Broker Focus aims to amplify the voices of intermediaries up and down the country.
This month it’s the turn of Kingsgate Financial Services proprietor Sav Agathangelou.
Sum up your firm in three sentences.
Kingsgate Financial Services launched in 2002, originally trading under the name of Fig Tree Finance, offering whole-of-market, independent, mortgage, general insurance and protection advice.
The focus has always been on building personal relationships with clients in the belief that service is sacred. Most of the business carried out is face to face and, although our client bank is predominantly based in London, we arrange mortgages all over the UK and as far away as Australia.
What led you to become a broker?
I joined the industry as a way of avoiding a beating from my dad for quitting college in early 2001! At the time I was studying with the intention of getting my A-Levels to do a degree in Coaching Science at Liverpool John Moores University. I wanted to be a football coach and am a season-ticket holder at Anfield.
But I dropped out halfway through and thought I was being clever by telling my dad I’d help him out while working towards getting my coaching badges with the FA. Within a year of that bright idea I’d got my CeMAP and set up my own firm.
Even at that stage I wasn’t looking at this as a life-long career but, as I got to know clients better, I found I enjoyed the constant interaction and satisfaction of playing my part helping people turn their dreams into reality.
What are the biggest issues facing you?
Regular changes in regulation, particularly the recent attack on buy-to-let, do not make anyone’s life easier.
While I appreciate these things are there to protect consumers and ensure we carry out our roles to the highest possible standard, there comes a point where you have too much too soon and a degree of information overload that just adds confusion.
Possibly the biggest threat we face in the near future is from the new wave of digital brokers. These guys will be incredibly popular with the next generation of homebuyers, who are far more comfortable relying on technology and trusting it to make their lives easier. As a traditional, face-to-face adviser, we will need a degree of digitisation to survive. Whether we like it or not the digital revolution is here and, if we don’t adapt, we risk being left behind.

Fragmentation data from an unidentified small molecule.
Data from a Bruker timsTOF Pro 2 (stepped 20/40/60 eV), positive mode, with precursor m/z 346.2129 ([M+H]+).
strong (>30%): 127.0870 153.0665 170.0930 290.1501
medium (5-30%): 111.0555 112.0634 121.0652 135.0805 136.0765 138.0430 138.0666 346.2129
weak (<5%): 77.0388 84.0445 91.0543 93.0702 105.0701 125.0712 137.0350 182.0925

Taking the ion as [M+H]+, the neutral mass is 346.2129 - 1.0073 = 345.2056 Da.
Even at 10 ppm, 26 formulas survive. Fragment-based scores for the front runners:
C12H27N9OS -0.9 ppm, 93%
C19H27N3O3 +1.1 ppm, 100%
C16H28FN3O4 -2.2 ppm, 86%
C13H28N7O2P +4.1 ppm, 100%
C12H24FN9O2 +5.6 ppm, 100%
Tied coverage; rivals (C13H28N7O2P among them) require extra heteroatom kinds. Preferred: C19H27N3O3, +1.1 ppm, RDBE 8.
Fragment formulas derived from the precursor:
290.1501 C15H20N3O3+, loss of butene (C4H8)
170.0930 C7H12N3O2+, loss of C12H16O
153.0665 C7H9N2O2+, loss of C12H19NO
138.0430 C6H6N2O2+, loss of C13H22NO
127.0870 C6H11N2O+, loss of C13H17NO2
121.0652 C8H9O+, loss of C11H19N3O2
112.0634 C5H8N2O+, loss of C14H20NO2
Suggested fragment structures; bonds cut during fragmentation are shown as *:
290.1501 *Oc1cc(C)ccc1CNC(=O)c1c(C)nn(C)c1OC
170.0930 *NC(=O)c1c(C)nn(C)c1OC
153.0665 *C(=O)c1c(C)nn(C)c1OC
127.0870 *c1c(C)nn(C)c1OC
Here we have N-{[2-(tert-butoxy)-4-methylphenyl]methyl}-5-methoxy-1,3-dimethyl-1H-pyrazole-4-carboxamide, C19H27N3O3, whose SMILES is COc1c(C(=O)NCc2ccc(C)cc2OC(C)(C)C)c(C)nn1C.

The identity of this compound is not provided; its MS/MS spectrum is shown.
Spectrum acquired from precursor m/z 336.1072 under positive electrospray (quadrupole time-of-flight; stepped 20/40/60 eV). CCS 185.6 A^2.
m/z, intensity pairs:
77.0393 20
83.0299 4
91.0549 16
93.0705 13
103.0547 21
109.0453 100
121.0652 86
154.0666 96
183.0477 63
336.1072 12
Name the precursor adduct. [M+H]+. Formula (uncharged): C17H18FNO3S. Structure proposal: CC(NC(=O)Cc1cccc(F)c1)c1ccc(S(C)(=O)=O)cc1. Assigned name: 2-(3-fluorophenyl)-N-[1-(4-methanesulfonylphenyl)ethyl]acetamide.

Which one thing could lenders do to most improve brokers’ lives?
Consistency in underwriting should go without saying but isn’t always a given.
I recently sent three BTL remortgage applications for the same client to the same lender, all with near-identical property values, rents and loan sizes. At AIP stage, two of these were picked up by one underwriter who agreed the cases at 80 per cent LTV, while the other was handled by a different underwriter who would accept it only at 75 per cent LTV.
No one wants a rigid, black-and-white way of underwriting applications but, where all things are equal, there shouldn’t be such varied outcomes.
What plans do you have for the future of your firm?
I’m currently exploring ways to move the firm into the digital world while not compromising the high level of service and personal attention given to our clients.
The intention is to find a way of making the process of obtaining a mortgage easier for those who prefer to use technology while maintaining the personal touch that sets us apart. The first step is a revamp of our website so that it’s not merely an online presence but a platform for client interaction and a gateway for their digital input into the process.
Once that’s been implemented, a strong social media presence will be needed to help maximise its productivity and get the company name out to the vast number of potential new clients to be found online.
If you would like your firm to be featured in Broker Focus, please email Mortgage Strategy deputy editor Sam Barker at email@example.com or call 020 7970 4425.